Study finds doctors prescribing more sedatives
(HealthDay)—Doctors in the United States are writing more prescriptions for sedatives than ever before, and the frequent use of these powerful drugs in combination with narcotic painkillers may be causing medication-related deaths, a new study suggests.
Sedatives are used to treat problems such as anxiety, mood disorders and insomnia, and include drugs such as Valium, Halcion, Xanax, Ativan and Librium.
For the study, researchers looked at 3.1 billion primary care visits made by Americans between 2002 and 2009, and found that 12.6 percent of those visits involved prescriptions for sedatives (benzodiazepines) or narcotic (opioid) painkillers. They also found that the number of prescriptions for sedatives increased 12.5 percent a year.
Patients who received narcotic painkiller prescriptions were 4.2 times more likely to also have sedative prescriptions, and the number of joint prescriptions of opioids and benzodiazepines rose 12 percent a year, the Stanford University researchers said.
Their findings were presented March 6 at the annual meeting of the American Academy of Pain Medicine, in Phoenix, Ariz. Research presented at medical meetings should be viewed as preliminary until published in a peer-reviewed journal.
"More research is needed to [identify] the reason behind the increase in benzodiazepine prescription, and a national effort is needed to highlight the danger of co-prescription of benzodiazepines and opioids," study principal investigator Dr. Sean Mackey, director of the Stanford Systems Neuroscience and Pain Lab, said in a pain academy news release.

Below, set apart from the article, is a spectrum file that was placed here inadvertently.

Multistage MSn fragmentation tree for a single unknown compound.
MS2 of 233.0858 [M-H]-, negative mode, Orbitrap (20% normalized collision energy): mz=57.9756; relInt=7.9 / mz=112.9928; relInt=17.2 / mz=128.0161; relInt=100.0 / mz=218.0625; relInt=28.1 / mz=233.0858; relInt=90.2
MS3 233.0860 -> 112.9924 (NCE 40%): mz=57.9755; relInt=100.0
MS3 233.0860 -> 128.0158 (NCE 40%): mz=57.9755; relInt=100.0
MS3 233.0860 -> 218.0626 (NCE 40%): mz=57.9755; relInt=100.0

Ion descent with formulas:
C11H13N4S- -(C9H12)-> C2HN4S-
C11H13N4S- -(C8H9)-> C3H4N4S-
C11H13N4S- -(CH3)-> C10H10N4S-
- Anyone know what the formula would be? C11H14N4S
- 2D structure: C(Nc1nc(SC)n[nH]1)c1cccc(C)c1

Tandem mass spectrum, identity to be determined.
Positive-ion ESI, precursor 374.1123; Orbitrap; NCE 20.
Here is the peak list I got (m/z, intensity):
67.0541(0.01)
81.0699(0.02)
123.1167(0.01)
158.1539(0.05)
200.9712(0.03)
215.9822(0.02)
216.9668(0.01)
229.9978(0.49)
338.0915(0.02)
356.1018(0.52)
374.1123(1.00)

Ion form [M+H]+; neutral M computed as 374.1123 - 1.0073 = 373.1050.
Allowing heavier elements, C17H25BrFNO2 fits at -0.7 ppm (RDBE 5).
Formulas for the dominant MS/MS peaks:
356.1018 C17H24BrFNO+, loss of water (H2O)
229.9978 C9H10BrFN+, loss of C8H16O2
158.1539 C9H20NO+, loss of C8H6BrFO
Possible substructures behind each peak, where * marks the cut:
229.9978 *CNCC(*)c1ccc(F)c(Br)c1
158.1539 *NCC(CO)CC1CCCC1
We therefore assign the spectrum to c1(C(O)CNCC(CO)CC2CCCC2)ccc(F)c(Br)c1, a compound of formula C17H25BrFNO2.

The study showed that the use of sedatives and narcotic painkillers contribute to at least 30 percent of narcotic painkiller-related deaths, according to the investigators. They also noted there are a number of risks associated with sedative use, including falls in older people, emergency department visits and drug dependence.
Doctors need to be better educated about the risks of combining the two medications, and there needs to be better coordination between those who prescribe narcotic painkillers (often primary care doctors or pain specialists) and those who prescribe sedatives (often primary care doctors or psychiatrists), said study co-author Dr. Ming-Chih Kao, a clinical assistant professor at Stanford University Medical Center, in California.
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